Recorded in 1957, when the vocabulary of be-bop has become a normal part (probably) of majority of the jazz musicians active at the time, "Serenade to a Bus Seat" gives a remarkable and very creative workout within the style, making it somewhat more flexible than the founding fathers would have made it... Terry has a deep-rooted swing experience and he seems to use it in his approach to tone and sometimas phrasing, while the brilliant group assembled for this date mostly consists of players interested in stretching the boundaries of bop further (which, to many people's surprise, included inspiration from the past jazz styles in cases of hard bop and free-jazz)...

So - this is a be-bop record, a great be-bop record but not completely typical be-bop record.

The happy trumpet of Clark Terry is one of my favorite sounds in jazz (prefered to his fluegelhorn) and the hot licks of Johnny Griffin and rock-solid rhythm section help the leader create a subtle and suggestive sound pictures.

Except for be-bop standard "Donna Lee", short take on Arlen's "That old Black Magic" in the end and Carmichael's good old "Stardust", all other songs are written by Terry.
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1 of 1 people found the following review helpful By Coolmann on December 21, 2010
Format: Audio CD Verified Purchase
My husband heard this on the jazz station and loved it. I got it for him for his birthday and it is a favorite of his. We both love Jazz, both the old style and the smooth. This was available thru a third party vendor. It came new and very reasonable in price.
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6 of 9 people found the following review helpful By Matthew Watters on June 16, 2009
Format: Audio CD
I love Clark Terry. I particularly admire how, in his initial sessions under his own leadership, he kept trying new things. He never let the dust settle on him. Following this boppish session, for instance, he made an album of Ellingtonia, followed by a famous session of flugelhorn with Thelonious Monk as a sideman. He went on to do an interesting large group session on Candid. It's all very cool stuff. That said, I have heard Sereanade to a Bus Seat countless times over the years, returning to it over and over hoping something will click, but this album just doesn't do it for me somehow. It may be the rather awful sound, or the brittle way that Terry and Griffin mix in the heads. The real culprit may be Philly Joe Jones. Unlike his namesake Jo Jones, who was famous for "playing like the wind" and never overpowering the other musicians, Philly Joe has never been more bombastic as he is here. He's just pounding away, stepping on everyone's toes. It's not always this way: Philly Joe was one of the greats and does fantastic work not only with Miles but on Sonny Rollins' Newk's Time and countless other great records. But on this record, man, he just gives me a headache. The sequencing of the album doesn't help any either, as it leads off with what may be the weakest track, a really backwards-looking tear through Charlie Parker's "Donna Lee." Yeah, we get it, Clark. You aren't just an Ellingtonian. But the more varied textures that follow put Terry and Griffin in a better light. I only wish Philly Joe would keep it down a bit.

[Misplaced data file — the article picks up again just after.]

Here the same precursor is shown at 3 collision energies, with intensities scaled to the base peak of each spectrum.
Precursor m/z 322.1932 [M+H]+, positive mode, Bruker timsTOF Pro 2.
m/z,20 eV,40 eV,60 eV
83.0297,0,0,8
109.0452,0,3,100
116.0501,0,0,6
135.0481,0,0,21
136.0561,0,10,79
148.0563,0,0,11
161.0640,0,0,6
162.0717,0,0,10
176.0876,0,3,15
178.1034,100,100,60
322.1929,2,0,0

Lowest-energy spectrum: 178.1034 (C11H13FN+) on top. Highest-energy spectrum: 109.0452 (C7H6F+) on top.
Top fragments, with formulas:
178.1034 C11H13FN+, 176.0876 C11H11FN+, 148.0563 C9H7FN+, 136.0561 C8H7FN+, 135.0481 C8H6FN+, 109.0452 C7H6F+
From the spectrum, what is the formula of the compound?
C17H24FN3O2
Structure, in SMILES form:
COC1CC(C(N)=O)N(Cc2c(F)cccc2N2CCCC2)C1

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2 of 3 people found the following review helpful By Jordan on December 24, 2007
Format: Audio CD
This album is fantastic. The only funny thing I found is that on the back side, Wynton Kelly is listed as playing the drums. That aside, the music contained here is phenomenal. Clark was in his prime in 1957, and the rhythm section (Kelly, Paul Chambers, and Philly Joe) is perfect. I'd highly recommend this album to Clark Terry's fans and newcomers alike.